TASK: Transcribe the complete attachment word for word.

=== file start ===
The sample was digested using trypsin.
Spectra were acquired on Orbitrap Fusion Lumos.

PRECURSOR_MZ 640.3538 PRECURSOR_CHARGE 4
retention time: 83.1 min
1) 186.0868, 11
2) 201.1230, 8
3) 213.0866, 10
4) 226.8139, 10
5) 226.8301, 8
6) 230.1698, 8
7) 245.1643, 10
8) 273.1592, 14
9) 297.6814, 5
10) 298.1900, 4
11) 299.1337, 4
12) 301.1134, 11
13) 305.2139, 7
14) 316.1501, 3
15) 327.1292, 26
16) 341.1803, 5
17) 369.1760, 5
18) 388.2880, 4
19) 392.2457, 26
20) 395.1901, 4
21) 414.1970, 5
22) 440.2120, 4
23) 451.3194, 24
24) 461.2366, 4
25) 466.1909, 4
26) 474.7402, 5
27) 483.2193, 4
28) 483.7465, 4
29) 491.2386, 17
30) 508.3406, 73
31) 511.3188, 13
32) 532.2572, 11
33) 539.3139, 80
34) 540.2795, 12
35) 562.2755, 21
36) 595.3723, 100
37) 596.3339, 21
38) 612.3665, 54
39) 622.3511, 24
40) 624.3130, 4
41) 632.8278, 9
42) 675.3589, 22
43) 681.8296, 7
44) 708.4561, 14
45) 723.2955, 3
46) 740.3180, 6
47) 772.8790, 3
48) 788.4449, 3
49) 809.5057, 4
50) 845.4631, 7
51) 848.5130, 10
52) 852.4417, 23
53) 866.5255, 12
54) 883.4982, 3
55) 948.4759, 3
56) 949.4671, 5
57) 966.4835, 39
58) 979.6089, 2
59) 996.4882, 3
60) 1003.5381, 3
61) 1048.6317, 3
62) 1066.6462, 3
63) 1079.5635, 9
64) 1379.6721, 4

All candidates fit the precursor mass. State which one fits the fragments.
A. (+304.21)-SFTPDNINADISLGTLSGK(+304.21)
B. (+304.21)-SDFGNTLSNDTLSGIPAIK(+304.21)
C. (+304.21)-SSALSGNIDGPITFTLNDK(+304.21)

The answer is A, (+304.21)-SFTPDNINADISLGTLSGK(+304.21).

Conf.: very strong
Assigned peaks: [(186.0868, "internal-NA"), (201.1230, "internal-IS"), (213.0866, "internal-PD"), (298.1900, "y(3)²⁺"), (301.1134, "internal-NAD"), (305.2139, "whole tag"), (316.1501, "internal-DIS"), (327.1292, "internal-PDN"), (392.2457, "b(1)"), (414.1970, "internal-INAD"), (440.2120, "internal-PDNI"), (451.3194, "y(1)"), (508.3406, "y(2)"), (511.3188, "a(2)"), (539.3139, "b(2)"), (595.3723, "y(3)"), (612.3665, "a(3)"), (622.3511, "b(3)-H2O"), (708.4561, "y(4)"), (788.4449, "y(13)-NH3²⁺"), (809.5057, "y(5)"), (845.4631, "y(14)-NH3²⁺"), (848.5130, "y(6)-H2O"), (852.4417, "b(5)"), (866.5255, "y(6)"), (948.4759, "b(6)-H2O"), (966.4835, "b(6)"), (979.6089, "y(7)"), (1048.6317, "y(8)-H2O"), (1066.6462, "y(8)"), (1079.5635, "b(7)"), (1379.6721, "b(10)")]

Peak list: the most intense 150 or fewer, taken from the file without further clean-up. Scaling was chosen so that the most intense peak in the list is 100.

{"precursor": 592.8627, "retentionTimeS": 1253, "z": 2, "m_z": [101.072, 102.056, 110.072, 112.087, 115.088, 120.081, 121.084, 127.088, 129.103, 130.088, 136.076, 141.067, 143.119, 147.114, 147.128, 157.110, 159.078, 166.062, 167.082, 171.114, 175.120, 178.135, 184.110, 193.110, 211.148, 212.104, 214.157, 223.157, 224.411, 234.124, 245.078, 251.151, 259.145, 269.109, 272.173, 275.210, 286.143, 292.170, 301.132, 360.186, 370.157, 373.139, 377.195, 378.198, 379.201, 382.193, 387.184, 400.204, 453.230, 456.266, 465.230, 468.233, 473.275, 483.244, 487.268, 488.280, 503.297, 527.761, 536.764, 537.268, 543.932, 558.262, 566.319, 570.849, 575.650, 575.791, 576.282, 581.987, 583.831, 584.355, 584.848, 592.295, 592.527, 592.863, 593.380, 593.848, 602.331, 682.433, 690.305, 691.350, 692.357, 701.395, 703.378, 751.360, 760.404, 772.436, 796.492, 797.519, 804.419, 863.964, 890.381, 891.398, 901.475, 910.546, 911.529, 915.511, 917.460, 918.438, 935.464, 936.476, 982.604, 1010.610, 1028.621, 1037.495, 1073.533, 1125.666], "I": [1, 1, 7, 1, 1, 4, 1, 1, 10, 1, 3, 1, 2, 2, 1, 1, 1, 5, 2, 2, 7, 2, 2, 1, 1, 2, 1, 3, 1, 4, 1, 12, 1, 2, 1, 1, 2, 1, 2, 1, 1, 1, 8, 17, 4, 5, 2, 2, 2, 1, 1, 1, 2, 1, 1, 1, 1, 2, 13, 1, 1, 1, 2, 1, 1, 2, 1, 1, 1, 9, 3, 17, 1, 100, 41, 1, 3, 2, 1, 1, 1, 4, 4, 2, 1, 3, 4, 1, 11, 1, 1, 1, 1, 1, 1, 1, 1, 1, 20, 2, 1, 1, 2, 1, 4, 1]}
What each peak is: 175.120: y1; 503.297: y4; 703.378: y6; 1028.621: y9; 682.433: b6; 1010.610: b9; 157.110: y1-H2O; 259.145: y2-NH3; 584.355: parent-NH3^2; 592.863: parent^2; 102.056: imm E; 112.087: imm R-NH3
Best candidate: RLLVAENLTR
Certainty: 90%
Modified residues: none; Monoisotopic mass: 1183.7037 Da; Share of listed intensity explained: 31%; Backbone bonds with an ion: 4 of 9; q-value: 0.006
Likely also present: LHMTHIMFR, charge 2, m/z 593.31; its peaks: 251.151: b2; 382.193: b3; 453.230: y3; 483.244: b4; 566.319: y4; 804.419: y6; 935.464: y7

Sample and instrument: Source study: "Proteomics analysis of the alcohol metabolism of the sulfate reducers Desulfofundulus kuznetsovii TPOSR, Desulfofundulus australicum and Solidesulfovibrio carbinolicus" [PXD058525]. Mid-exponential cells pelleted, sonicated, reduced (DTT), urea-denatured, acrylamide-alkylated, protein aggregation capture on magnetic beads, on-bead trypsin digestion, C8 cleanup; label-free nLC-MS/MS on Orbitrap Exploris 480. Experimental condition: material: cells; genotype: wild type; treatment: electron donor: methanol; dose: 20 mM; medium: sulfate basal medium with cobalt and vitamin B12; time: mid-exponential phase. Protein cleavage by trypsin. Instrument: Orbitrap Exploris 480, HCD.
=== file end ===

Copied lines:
The sample was digested using trypsin.
Spectra were acquired on Orbitrap Fusion Lumos.

PRECURSOR_MZ 640.3538 PRECURSOR_CHARGE 4
retention time: 83.1 min
1) 186.0868, 11
2) 201.1230, 8
3) 213.0866, 10
4) 226.8139, 10
5) 226.8301, 8
6) 230.1698, 8
7) 245.1643, 10
8) 273.1592, 14
9) 297.6814, 5
10) 298.1900, 4
11) 299.1337, 4
12) 301.1134, 11
13) 305.2139, 7
14) 316.1501, 3
15) 327.1292, 26
16) 341.1803, 5
17) 369.1760, 5
18) 388.2880, 4
19) 392.2457, 26
20) 395.1901, 4
21) 414.1970, 5
22) 440.2120, 4
23) 451.3194, 24
24) 461.2366, 4
25) 466.1909, 4
26) 474.7402, 5
27) 483.2193, 4
28) 483.7465, 4
29) 491.2386, 17
30) 508.3406, 73
31) 511.3188, 13
32) 532.2572, 11
33) 539.3139, 80
34) 540.2795, 12
35) 562.2755, 21
36) 595.3723, 100
37) 596.3339, 21
38) 612.3665, 54
39) 622.3511, 24
40) 624.3130, 4
41) 632.8278, 9
42) 675.3589, 22
43) 681.8296, 7
44) 708.4561, 14
45) 723.2955, 3
46) 740.3180, 6
47) 772.8790, 3
48) 788.4449, 3
49) 809.5057, 4
50) 845.4631, 7
51) 848.5130, 10
52) 852.4417, 23
53) 866.5255, 12
54) 883.4982, 3
55) 948.4759, 3
56) 949.4671, 5
57) 966.4835, 39
58) 979.6089, 2
59) 996.4882, 3
60) 1003.5381, 3
61) 1048.6317, 3
62) 1066.6462, 3
63) 1079.5635, 9
64) 1379.6721, 4

All candidates fit the precursor mass. State which one fits the fragments.
A. (+304.21)-SFTPDNINADISLGTLSGK(+304.21)
B. (+304.21)-SDFGNTLSNDTLSGIPAIK(+304.21)
C. (+304.21)-SSALSGNIDGPITFTLNDK(+304.21)

The answer is A, (+304.21)-SFTPDNINADISLGTLSGK(+304.21).

Conf.: very strong
Assigned peaks: [(186.0868, "internal-NA"), (201.1230, "internal-IS"), (213.0866, "internal-PD"), (298.1900, "y(3)²⁺"), (301.1134, "internal-NAD"), (305.2139, "whole tag"), (316.1501, "internal-DIS"), (327.1292, "internal-PDN"), (392.2457, "b(1)"), (414.1970, "internal-INAD"), (440.2120, "internal-PDNI"), (451.3194, "y(1)"), (508.3406, "y(2)"), (511.3188, "a(2)"), (539.3139, "b(2)"), (595.3723, "y(3)"), (612.3665, "a(3)"), (622.3511, "b(3)-H2O"), (708.4561, "y(4)"), (788.4449, "y(13)-NH3²⁺"), (809.5057, "y(5)"), (845.4631, "y(14)-NH3²⁺"), (848.5130, "y(6)-H2O"), (852.4417, "b(5)"), (866.5255, "y(6)"), (948.4759, "b(6)-H2O"), (966.4835, "b(6)"), (979.6089, "y(7)"), (1048.6317, "y(8)-H2O"), (1066.6462, "y(8)"), (1079.5635, "b(7)"), (1379.6721, "b(10)")]

Peak list: the most intense 150 or fewer, taken from the file without further clean-up. Scaling was chosen so that the most intense peak in the list is 100.

{"precursor": 592.8627, "retentionTimeS": 1253, "z": 2, "m_z": [101.072, 102.056, 110.072, 112.087, 115.088, 120.081, 121.084, 127.088, 129.103, 130.088, 136.076, 141.067, 143.119, 147.114, 147.128, 157.110, 159.078, 166.062, 167.082, 171.114, 175.120, 178.135, 184.110, 193.110, 211.148, 212.104, 214.157, 223.157, 224.411, 234.124, 245.078, 251.151, 259.145, 269.109, 272.173, 275.210, 286.143, 292.170, 301.132, 360.186, 370.157, 373.139, 377.195, 378.198, 379.201, 382.193, 387.184, 400.204, 453.230, 456.266, 465.230, 468.233, 473.275, 483.244, 487.268, 488.280, 503.297, 527.761, 536.764, 537.268, 543.932, 558.262, 566.319, 570.849, 575.650, 575.791, 576.282, 581.987, 583.831, 584.355, 584.848, 592.295, 592.527, 592.863, 593.380, 593.848, 602.331, 682.433, 690.305, 691.350, 692.357, 701.395, 703.378, 751.360, 760.404, 772.436, 796.492, 797.519, 804.419, 863.964, 890.381, 891.398, 901.475, 910.546, 911.529, 915.511, 917.460, 918.438, 935.464, 936.476, 982.604, 1010.610, 1028.621, 1037.495, 1073.533, 1125.666], "I": [1, 1, 7, 1, 1, 4, 1, 1, 10, 1, 3, 1, 2, 2, 1, 1, 1, 5, 2, 2, 7, 2, 2, 1, 1, 2, 1, 3, 1, 4, 1, 12, 1, 2, 1, 1, 2, 1, 2, 1, 1, 1, 8, 17, 4, 5, 2, 2, 2, 1, 1, 1, 2, 1, 1, 1, 1, 2, 13, 1, 1, 1, 2, 1, 1, 2, 1, 1, 1, 9, 3, 17, 1, 100, 41, 1, 3, 2, 1, 1, 1, 4, 4, 2, 1, 3, 4, 1, 11, 1, 1, 1, 1, 1, 1, 1, 1, 1, 20, 2, 1, 1, 2, 1, 4, 1]}
What each peak is: 175.120: y1; 503.297: y4; 703.378: y6; 1028.621: y9; 682.433: b6; 1010.610: b9; 157.110: y1-H2O; 259.145: y2-NH3; 584.355: parent-NH3^2; 592.863: parent^2; 102.056: imm E; 112.087: imm R-NH3
Best candidate: RLLVAENLTR
Certainty: 90%
Modified residues: none; Monoisotopic mass: 1183.7037 Da; Share of listed intensity explained: 31%; Backbone bonds with an ion: 4 of 9; q-value: 0.006
Likely also present: LHMTHIMFR, charge 2, m/z 593.31; its peaks: 251.151: b2; 382.193: b3; 453.230: y3; 483.244: b4; 566.319: y4; 804.419: y6; 935.464: y7

Sample and instrument: Source study: "Proteomics analysis of the alcohol metabolism of the sulfate reducers Desulfofundulus kuznetsovii TPOSR, Desulfofundulus australicum and Solidesulfovibrio carbinolicus" [PXD058525]. Mid-exponential cells pelleted, sonicated, reduced (DTT), urea-denatured, acrylamide-alkylated, protein aggregation capture on magnetic beads, on-bead trypsin digestion, C8 cleanup; label-free nLC-MS/MS on Orbitrap Exploris 480. Experimental condition: material: cells; genotype: wild type; treatment: electron donor: methanol; dose: 20 mM; medium: sulfate basal medium with cobalt and vitamin B12; time: mid-exponential phase. Protein cleavage by trypsin. Instrument: Orbitrap Exploris 480, HCD.